There is a tremendous strain on senior Aboriginal leaders in this country, particularly those that have responsibilities for ceremonial life and matters that are so important to the way that we express our culture. We worry constantly about the pressures, not just of the Westernisation but of the abuse that is leading to the destruction of our families, of the gravitation of our young people into the fringes of Western society, to lives that may amount to nothing because they are
centred either around drugs and alcohol or prematurely cut short. So we worry about the survival of our culture and the survival of its strengths. While we do that, we are also concerned with the dynamics of policies and practises of a dominant society that continuously and relentlessly seeks to modify and change us into people that we aren’t, on the basis that it is trying to deliver good things to us. Now we live in this complicated modern world, we’re not trying to live in some stone age world. We know we have to have a command of English, we know we have to have an understanding of economics, we know we have to be conversant with technology. But you don’t have to lose your Aboriginality or your culture or your sense of place or your responsibilities to your country. We spend a lot of time fighting about it with the mainstream of society, when the mainstream ought to be proud of the fact that we are a unique race of people in this nation and that if there is one thing that Australians can do, it would be to help sustain and support and nurture our capacity to sustain our languages, to sustain our practices; our art is appreciated but that’s because of a commercial aspect, but many other forms of art have to be sustained – hunting, all of those other survival skills in harsh lands as well as in lands of plenty.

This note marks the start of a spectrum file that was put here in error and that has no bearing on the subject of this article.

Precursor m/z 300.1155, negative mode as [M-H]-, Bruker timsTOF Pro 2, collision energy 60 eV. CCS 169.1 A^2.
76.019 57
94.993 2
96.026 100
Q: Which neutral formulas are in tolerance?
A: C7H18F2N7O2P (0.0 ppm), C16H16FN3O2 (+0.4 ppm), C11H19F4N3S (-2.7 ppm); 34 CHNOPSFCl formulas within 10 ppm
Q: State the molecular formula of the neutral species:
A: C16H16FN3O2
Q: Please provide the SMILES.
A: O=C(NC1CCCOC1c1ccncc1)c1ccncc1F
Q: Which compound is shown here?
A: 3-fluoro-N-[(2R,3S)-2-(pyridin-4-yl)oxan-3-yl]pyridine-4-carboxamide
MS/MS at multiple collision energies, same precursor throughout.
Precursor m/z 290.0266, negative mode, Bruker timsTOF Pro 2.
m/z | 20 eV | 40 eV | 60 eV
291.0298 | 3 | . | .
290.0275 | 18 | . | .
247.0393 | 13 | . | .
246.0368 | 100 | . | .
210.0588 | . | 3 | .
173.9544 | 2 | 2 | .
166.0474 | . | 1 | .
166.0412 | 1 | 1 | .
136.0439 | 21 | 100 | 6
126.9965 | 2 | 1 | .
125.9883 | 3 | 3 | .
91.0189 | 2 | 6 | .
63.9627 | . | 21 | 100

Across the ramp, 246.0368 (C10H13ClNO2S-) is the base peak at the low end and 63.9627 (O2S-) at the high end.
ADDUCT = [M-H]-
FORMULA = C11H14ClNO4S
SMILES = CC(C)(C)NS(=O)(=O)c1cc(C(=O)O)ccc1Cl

So what is the way forward for Australia?
The future of Australia to me is really a question of respect of the uniqueness of who we are as Australians, whether we are Indigenous Australians, Chinese Australians, whether you are African Australians, whether you are British Australians. We have got to form a basis where that diversity and richness is capable of becoming the point of our unification rather than the source of our division. It is a tremendous step that has been taken through the apology. It’s not the complete answer to everything, but it is a huge burden that’s been lifted. Let’s maximise the good will that underpins that. Let’s focus on that good will and let’s work cooperatively and collaboratively with those we disagree with to find a better way to deal with not only the issues and problems that face Aboriginal society, but that face us as a nation. So that we can construct a truly free Australian nation that’s capable of celebrating the richness of its diversity and be proud that we’ve made that strong effort and have achieved that with our own efforts. Let’s continuously build on that flame now that it has been lit, so that we can see within a generation a total shift to the welfare of Aboriginal people in this country and a reconciliation of our position within the polity of this nation and in its constitution. I think we’ve got a real opportunity to do that and there are many good Australians, white and black, who are prepared to lend their minds and their thinking and their commitment to constructing this. So I’ll be working very closely with those people to try and ensure that we do have in a generation, a better history to recount than the one that we have had up to this point.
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1st June 2008